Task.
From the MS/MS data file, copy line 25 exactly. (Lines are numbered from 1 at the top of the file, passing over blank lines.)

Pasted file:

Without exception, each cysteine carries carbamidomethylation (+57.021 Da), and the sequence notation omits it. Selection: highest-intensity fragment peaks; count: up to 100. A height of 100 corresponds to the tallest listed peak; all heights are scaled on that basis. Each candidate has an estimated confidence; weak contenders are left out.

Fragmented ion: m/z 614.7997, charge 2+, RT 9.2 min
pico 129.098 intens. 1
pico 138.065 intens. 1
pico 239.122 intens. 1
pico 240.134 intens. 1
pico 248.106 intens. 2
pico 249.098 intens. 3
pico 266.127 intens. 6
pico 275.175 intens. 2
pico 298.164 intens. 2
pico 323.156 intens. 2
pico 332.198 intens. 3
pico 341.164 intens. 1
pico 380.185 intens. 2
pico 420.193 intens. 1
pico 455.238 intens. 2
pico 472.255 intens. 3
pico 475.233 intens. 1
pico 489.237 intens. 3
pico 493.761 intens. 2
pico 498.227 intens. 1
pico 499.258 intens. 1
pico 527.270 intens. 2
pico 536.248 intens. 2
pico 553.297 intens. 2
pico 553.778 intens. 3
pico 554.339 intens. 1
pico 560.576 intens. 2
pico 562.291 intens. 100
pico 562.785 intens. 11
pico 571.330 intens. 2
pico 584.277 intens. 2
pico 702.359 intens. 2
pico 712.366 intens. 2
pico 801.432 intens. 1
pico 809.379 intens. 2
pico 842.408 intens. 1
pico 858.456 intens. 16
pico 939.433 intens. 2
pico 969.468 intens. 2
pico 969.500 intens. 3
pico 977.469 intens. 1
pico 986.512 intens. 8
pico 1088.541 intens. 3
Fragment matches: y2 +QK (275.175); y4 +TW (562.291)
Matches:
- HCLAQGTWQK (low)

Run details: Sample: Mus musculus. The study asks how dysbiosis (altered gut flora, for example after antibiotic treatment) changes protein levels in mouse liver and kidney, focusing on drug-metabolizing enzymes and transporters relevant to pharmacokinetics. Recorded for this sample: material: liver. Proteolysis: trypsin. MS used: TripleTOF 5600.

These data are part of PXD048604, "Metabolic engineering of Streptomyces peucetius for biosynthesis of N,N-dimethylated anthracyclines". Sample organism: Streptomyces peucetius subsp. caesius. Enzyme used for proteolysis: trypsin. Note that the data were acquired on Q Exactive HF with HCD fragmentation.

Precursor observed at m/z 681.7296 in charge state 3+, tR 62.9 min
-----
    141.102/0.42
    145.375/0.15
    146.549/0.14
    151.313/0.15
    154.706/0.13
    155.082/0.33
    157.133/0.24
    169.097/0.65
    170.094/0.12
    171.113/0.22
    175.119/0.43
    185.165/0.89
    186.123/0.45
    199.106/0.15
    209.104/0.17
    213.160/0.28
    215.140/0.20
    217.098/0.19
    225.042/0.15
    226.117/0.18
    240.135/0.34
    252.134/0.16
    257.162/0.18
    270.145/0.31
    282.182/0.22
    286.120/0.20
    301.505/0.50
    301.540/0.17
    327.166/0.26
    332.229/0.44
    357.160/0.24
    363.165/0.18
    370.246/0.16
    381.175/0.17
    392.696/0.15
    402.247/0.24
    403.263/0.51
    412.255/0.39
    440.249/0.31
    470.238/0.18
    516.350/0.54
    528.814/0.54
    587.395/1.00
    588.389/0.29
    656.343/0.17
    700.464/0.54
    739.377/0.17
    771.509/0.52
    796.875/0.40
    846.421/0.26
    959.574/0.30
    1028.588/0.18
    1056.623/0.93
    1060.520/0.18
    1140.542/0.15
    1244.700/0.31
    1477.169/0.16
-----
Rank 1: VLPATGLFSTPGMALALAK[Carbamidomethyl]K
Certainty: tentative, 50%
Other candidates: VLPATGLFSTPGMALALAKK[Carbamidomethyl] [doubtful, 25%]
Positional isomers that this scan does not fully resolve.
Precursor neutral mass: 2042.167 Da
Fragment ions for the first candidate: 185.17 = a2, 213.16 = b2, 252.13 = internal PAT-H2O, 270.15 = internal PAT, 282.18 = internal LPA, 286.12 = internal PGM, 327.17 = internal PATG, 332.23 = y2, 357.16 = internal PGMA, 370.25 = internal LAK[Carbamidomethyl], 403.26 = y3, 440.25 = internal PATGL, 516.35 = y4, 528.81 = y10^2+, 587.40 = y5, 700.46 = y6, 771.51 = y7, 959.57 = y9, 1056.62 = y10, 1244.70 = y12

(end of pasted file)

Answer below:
pico 536.248 intens. 2